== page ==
Danish offshore wind giant Ørsted has made a final investment decision to proceed with the development of a renewable hydrogen demonstration project which will be powered by two offshore wind turbines.
After years of increasing its dominance as a world leading offshore wind developer, Ørsted has lately been investigating ways in which its offshore wind assets can diversify the company and power the production of “green” or renewable hydrogen.
Ørsted is already part of two consortiums which are investigating the role that renewable electricity generation, specifically offshore wind, can play in production hydrogen – known as green hydrogen.
In February 2020, the Gigastack project – which includes Ørsted and a group of other companies – received £7.5 million in funding from the British Government to proceed with the next phase of the project to use electricity generated from electricity generated by Ørsted’s Hornsea Two 1.4GW offshore wind farm to produce hydrogen.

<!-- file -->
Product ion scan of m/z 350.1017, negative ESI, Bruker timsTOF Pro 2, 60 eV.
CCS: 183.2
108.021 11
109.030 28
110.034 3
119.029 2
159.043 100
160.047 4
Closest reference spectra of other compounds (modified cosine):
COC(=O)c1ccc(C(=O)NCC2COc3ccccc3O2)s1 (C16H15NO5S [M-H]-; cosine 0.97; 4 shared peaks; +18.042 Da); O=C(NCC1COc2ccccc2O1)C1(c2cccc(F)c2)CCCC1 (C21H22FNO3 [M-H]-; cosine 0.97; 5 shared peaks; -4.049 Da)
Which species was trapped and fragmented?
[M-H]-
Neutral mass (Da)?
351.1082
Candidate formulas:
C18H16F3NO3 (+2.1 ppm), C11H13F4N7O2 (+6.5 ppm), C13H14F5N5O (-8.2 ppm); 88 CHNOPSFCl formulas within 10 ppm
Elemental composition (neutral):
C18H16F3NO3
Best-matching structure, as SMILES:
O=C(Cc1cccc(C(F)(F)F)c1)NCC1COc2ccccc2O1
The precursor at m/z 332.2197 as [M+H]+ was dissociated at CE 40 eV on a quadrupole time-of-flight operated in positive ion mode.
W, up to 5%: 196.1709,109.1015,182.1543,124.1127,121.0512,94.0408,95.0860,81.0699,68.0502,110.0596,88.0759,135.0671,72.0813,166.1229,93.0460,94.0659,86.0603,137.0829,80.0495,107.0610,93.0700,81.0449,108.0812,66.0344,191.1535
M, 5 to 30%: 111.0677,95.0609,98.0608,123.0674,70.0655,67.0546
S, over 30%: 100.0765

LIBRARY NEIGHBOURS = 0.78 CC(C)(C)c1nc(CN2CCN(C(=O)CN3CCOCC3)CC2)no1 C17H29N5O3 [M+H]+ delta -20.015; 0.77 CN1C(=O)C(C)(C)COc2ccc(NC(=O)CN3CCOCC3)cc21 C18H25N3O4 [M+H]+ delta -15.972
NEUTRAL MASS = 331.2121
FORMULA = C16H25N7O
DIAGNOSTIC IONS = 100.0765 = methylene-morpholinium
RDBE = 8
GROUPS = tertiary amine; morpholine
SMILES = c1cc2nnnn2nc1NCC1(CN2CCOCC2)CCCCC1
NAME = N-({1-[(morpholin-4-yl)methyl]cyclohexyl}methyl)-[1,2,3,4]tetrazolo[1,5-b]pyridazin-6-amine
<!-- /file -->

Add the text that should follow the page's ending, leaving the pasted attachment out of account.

In August 2020, Ørsted was part of another consortium in Germany, named H2 Westküste GmbH, which received backing from the German Federal Ministry of Economic Affairs and Energy to build a 30MW electrolyser to produce green hydrogen from electricity generated by an offshore wind farm.
“The funding from the German Federal Ministry for Economíc Affairs and Energy to the Westküste 100 project is a significant step forward for our hydrogen business,” said Martin Neubert, Executive Vice President and CEO, Ørsted Offshore, speaking in August.
“Westküste 100 is our third hydrogen project – and the first one in Germany – found eligible for public funding, and we’re very excited about the prospects of supporting heavy industries and heavy transport with clean alternatives based on renewable hydrogen.”